12

Not attributing photos (or any other content) to web addresses is pretty much standard in major print media circles. There are probably a lot of factors involved, but it is likely as much about not promoting another business as much as it is anything else. If you want them to promote your business, I'm sure they would be happy to sell you ad space in their ...


9

Does that mean, that I can use that image(and other such images found on wallpaper hosting websites) without worrying about its license and attribution? No! Someone owns the rights to that image. If you are not the holder of the rights to that image or if the owner has not granted you a license to use the image then you are not allowed to use the image....


7

If photo is royalty-free and requires one-time purchase, can I take picture with camera of my screen and use it without paying for it? No. If stock and non-stock photo was taken from certain website and had title added to it, does that make it legit to use it? No.


6

No, of course you can't do those things. Taking a photograph of your screen is making a copy, just like using a copy machine or a scanner would be. Pay the price, or use public domain or Creative Commons imagery. If someone else's work happens to be in some portion of your photograph but only incidentally, you may be able to argue fair use (or possibly ...


5

Just because someone has copied something without paying attention to copyright does not mean that the actual author loses ownership. Wallpaper collection sites are notoriously loose with this. You're doing the right thing to stop and think. When doing a Tineye reverse image search and trying to find the actual source, looking for "oldest" is often helpful....


5

Even if it wasn't illegal in pretty much every legal jurisdiction in the world (maybe with the exception of the countries that are currently in a state of semi-anarchy), it is certainly a moral issue. The reason that people are charging for these photos is that they have almost certainly put a lot of time, effort and monetary investment into the creation of ...


3

The photos are licensed under the Creative Commons Attribution / Share-Alike license (the first is CC-BY-SA-2.0; the others are CC-BY-SA-3.0). Basically, you need a credit line with the author and license. The first photo's Summary block has a source URL of Flickr, so it is reasonable to construe that that indicates a requirement to list the originating URL ...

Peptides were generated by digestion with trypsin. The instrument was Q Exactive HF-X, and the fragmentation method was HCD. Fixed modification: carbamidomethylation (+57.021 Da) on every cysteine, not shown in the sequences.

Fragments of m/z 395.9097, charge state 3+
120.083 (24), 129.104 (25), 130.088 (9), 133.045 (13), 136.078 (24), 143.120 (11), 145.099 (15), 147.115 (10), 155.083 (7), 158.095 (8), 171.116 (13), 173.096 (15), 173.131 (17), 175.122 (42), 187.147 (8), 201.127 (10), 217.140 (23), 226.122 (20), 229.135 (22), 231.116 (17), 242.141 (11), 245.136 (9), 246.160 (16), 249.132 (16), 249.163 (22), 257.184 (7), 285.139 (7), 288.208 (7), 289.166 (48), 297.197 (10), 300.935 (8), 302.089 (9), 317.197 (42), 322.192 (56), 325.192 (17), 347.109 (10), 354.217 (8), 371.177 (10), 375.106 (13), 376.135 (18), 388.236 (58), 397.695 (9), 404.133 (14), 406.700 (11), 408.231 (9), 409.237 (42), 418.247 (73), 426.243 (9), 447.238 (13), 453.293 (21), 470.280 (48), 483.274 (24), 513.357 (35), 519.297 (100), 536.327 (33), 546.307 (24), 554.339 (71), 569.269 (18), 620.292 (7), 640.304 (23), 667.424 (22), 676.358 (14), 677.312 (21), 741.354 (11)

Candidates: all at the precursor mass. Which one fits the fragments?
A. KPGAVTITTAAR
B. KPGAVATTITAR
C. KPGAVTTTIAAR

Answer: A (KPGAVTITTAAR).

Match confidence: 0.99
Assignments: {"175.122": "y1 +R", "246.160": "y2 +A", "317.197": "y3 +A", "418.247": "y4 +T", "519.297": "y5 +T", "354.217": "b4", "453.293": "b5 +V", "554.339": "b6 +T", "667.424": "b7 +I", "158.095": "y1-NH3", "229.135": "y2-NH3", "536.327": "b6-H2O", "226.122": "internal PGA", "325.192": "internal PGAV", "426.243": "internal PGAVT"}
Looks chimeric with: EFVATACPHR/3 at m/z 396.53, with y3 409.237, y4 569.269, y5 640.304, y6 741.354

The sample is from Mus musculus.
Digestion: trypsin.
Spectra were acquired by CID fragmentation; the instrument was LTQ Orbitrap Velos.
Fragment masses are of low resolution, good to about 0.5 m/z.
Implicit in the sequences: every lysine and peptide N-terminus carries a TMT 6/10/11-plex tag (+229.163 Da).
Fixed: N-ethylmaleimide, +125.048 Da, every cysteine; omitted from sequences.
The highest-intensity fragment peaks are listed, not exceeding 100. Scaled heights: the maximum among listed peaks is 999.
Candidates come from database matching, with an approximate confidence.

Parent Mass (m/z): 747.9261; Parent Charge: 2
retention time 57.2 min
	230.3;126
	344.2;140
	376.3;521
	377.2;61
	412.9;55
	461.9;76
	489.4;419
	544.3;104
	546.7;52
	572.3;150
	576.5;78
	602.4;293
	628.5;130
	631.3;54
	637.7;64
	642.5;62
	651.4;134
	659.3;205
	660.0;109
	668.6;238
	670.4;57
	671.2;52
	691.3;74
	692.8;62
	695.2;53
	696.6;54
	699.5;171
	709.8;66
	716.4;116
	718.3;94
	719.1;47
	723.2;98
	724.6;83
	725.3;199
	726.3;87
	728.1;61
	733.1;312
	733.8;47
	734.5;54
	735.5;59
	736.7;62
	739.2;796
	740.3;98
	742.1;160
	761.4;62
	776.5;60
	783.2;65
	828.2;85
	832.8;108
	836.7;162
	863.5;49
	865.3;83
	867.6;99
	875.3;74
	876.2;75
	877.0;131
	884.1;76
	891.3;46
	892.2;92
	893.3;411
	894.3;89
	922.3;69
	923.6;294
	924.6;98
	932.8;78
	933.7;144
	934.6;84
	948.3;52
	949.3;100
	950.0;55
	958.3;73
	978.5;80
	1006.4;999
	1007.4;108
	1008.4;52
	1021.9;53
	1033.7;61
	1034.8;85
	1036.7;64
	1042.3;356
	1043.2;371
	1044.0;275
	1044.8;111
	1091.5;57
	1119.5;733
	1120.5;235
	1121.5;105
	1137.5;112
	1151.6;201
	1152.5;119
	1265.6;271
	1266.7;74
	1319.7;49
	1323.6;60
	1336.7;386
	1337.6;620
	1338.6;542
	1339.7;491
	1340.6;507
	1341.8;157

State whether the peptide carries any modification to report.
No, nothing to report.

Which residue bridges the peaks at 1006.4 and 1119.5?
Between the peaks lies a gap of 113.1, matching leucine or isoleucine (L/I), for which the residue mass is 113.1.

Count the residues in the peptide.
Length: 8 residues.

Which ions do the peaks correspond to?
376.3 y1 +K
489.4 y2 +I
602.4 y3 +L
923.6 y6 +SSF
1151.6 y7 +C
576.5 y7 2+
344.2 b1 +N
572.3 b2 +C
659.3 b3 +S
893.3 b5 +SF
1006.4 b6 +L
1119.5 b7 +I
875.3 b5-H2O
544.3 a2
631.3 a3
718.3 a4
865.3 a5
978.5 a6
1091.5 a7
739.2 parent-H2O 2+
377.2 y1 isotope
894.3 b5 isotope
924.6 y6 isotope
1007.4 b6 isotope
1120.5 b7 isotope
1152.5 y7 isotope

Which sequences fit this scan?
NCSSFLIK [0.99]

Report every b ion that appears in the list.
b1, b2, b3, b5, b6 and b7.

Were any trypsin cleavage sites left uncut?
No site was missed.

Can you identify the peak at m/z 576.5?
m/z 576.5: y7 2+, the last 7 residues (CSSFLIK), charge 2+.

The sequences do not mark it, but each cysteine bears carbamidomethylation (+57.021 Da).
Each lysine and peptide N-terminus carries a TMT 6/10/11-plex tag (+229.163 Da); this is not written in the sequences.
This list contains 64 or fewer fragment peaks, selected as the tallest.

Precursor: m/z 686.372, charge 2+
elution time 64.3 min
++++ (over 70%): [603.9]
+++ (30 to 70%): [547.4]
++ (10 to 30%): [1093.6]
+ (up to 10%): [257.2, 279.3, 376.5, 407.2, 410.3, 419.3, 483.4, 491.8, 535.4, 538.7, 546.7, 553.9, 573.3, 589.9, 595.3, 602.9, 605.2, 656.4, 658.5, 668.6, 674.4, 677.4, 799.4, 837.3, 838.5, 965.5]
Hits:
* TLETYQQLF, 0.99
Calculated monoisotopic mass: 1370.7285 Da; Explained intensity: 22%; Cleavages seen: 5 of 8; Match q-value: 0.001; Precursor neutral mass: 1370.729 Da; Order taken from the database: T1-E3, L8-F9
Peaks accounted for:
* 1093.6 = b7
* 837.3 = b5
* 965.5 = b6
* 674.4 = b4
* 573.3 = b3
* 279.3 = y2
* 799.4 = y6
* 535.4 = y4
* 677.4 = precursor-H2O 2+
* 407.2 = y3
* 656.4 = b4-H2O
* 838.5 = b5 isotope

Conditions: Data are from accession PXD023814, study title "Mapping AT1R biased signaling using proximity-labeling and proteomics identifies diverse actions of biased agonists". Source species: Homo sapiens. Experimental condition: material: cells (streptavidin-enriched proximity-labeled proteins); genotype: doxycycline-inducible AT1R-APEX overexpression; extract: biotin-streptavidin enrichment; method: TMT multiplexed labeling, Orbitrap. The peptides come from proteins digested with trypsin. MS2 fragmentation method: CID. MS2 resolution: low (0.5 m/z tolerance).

2

Such standards are usually up to the discretion of the publisher / reprinter, possibly subject to certain limitations, restrictions, or specification by the licensor. This allows for some creativity on the part of the person/organization licensing the photo to create a unified style for their publication. Associated Press: immediately following the caption, ...


2

It sounds like he wants you to sell him some type of agreement to either reprint, or use the images as you agree to. An example of attribution from the creative commons license: Under the Creative Commons Attribution license, commonly abbreviated as CC-BY, you are free: to Share — to copy, distribute and transmit the work to Remix — to adapt the ...


2

A royalty free image with a one time purchase means that the person purchasing it is granted the rights to reuse and distribute the image as much as THEY want. It is not giving rights to everyone who they distribute it to to then redistribute it. With royalty free images, you don't have the copyright to the image, you only have a right to redistribute ...


1

When faced with a similar situation, a "friend" asked for a commitment for additional work to be published in the future. If self-promotion according to your preference isn't available, they must be given some "incentive" toward loyalty in lieu of "yuge" monetary compensation. Is there any extra "wiggle-room" in the agreement. How long can they use it? Can ...


1

In general, attribution type depends how and where the photos are used. For printed material, like books: the photographer should receive proper credit for his work: his name and all image titles released under "Creative Common Attribution Share Alike 3.0". However, it doesn't need to be on the same page. It can be by the end of the book, with the page ...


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